Washington’s DEBORAH BOND has an impressive music CV. She has a clutch of fine solo albums under her belt (I think it was back in 2011 when we reviewed her self-released ‘Madam Palindrome’ LP, but she actually debuted on disc in 2003); she regularly sells out concerts, hosts radio shows, sings sessions and works in musical education too. For the last few years, she’s been working with Bluey Maunick on his Incognito and Citrus Sun projects and earlier this year she announced the imminent release of a new solo collection on Bluey’s Splash Blue label.
The announcement came with the release of the single, ‘radio’… a catchy slice of modern soul with a real vintage feel… the sort of song that would sit beautifully on a classic FM radio show. But listening in carefully ‘radio’ was much more than pleasing ear candy. Lyrically the song was (indeed is) a clever ode to lost love transformed into a song…. the love dies but the music lives on. Now, this, the promised parent LP has just been released and the lovely 9 tracker offers more of the same – i.e., intricate and intriguing messages wrapped in sweet, contemporary and clever soul settings. Clever? Well, hear how she samples the bass line from ‘You Can’t Hurry Love’ on ’time’. Little wonder, then, that album tracks are being regularly rinsed on soul stations while seasoned soul commentators are singing the praise of the collection, making obvious comparison with the work of people like Sade and Anita Baker.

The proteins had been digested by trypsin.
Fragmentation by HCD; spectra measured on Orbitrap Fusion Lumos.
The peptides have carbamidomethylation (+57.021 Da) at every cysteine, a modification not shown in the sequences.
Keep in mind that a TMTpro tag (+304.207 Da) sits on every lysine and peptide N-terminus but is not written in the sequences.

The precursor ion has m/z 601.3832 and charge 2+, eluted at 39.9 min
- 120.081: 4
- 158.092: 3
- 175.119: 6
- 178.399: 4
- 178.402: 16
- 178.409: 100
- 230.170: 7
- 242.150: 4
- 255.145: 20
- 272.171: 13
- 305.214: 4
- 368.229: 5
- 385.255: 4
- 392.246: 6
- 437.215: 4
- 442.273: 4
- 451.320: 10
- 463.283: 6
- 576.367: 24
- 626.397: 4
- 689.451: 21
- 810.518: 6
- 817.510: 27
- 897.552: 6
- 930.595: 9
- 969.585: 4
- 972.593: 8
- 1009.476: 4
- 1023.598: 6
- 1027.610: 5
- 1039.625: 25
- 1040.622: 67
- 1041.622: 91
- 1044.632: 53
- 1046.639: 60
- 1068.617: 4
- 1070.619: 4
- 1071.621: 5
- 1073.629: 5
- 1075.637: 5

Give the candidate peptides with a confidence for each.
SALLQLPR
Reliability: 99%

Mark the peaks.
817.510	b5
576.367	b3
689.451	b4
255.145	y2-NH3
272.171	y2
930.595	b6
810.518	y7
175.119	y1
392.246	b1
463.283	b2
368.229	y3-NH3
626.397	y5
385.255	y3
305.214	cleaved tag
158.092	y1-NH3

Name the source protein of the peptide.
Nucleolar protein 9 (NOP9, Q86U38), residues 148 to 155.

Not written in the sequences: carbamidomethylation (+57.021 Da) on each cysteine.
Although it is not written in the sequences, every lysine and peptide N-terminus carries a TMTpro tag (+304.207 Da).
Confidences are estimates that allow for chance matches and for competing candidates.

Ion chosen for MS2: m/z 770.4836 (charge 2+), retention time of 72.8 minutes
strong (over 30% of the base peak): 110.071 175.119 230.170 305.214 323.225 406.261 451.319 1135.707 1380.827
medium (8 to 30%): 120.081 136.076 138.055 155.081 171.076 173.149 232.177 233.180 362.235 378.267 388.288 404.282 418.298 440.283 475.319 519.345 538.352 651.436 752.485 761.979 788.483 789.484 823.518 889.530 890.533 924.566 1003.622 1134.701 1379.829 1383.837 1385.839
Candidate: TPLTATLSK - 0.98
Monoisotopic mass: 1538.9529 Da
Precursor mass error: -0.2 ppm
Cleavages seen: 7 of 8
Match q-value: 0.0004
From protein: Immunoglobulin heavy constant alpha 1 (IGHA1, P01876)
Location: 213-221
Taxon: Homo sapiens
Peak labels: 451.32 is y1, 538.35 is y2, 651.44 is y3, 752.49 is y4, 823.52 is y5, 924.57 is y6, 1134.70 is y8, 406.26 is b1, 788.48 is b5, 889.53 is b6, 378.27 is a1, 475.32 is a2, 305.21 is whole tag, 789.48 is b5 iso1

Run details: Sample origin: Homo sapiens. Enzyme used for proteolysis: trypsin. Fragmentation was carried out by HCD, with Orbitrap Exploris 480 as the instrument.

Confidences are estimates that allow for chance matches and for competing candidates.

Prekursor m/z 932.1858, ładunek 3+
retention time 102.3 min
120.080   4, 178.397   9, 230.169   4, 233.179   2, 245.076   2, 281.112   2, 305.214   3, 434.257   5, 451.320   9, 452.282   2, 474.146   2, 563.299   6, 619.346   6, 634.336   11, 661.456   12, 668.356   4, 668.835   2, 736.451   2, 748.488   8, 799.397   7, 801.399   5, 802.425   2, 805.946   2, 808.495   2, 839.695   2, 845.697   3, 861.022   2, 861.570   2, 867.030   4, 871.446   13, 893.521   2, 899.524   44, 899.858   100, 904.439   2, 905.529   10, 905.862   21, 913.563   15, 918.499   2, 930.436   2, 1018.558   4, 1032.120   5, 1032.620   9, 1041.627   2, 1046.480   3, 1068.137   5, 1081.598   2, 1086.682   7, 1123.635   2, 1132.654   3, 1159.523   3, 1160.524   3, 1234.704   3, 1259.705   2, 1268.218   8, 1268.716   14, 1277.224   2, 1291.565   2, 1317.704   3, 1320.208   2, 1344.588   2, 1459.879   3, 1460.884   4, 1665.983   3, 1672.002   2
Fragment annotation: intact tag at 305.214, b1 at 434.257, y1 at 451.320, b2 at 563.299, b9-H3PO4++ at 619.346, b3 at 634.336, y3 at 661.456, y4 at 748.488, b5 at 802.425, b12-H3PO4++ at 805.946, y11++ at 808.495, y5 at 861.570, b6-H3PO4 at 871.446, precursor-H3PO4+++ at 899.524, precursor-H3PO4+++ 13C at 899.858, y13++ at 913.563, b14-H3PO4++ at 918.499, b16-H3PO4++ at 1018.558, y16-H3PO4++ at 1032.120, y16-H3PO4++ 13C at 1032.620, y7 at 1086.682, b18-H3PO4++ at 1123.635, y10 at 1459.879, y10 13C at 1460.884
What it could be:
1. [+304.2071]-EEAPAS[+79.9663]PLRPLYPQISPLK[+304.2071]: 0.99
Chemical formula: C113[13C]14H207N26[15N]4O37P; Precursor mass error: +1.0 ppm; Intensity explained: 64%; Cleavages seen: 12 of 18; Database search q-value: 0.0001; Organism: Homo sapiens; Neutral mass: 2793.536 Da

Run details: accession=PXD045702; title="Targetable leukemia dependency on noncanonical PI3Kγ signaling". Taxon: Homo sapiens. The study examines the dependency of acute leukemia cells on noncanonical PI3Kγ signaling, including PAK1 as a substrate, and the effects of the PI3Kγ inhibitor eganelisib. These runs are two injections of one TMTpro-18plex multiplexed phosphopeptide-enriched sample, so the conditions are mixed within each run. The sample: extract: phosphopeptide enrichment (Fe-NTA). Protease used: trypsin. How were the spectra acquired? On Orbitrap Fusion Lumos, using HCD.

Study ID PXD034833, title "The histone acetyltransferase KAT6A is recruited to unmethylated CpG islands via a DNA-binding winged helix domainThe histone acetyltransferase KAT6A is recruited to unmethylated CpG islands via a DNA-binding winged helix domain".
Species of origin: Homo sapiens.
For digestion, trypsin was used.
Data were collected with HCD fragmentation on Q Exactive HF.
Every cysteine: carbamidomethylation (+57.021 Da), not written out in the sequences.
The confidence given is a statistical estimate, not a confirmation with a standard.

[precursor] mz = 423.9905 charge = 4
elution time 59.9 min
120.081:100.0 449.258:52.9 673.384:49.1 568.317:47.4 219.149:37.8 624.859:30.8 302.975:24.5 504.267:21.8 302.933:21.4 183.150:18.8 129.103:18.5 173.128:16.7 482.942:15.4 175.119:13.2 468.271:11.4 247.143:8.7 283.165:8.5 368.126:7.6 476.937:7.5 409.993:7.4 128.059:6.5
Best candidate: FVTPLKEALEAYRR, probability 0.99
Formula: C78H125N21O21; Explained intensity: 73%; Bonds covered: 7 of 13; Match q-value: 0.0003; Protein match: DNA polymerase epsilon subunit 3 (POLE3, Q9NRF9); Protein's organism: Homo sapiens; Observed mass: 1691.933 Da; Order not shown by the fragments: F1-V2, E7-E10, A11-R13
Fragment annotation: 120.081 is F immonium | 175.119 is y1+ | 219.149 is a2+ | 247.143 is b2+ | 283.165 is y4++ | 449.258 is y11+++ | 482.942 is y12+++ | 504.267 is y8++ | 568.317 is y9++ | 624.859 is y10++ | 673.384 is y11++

‘compass: I’ was written and recorded during the various lockdowns we’ve endured. Ms Bond says that the quarantine opened a creative portal for her to reflect and to write and record. And, as we’ve just suggested, Deborah was determined to create much more than just pleasing, contemporary soul. She wanted to use her music to explore self-awareness, new love and intimacy and the circumstances of the world around her. The result is a concise set of 8 songs (one track ‘manifetsor’ is a brief instrumental interlude) which suggest subtly that life constantly changes but what counts is how we react to those changes. That message is maybe strongest in ‘burden’ and ‘atlanta’. Note, Deborah uses the lower case intentionally for the song titles. You’ll also see (above) there is no colour in the artwork. The picture is a simple sketch. All those elements designed, we’re told, to enhance the themes of rawness, humility, and darkness which haunt the album. And the album title? Well, Deborah says she used an inner compass to create the music and to lead her to a “new tribe” of musicians – including exec producer and bassist Brandon Lane, sax man Trey Sorrells, drummers Nate Smith and Corey Fonville and songwriter Gordon Chambers. Between them they’ve crafted a modern soul album which explores a raft of complex issues without ever sounding “heavy” or didactic. Little wonder it’s winning plenty of plaudits. Out now.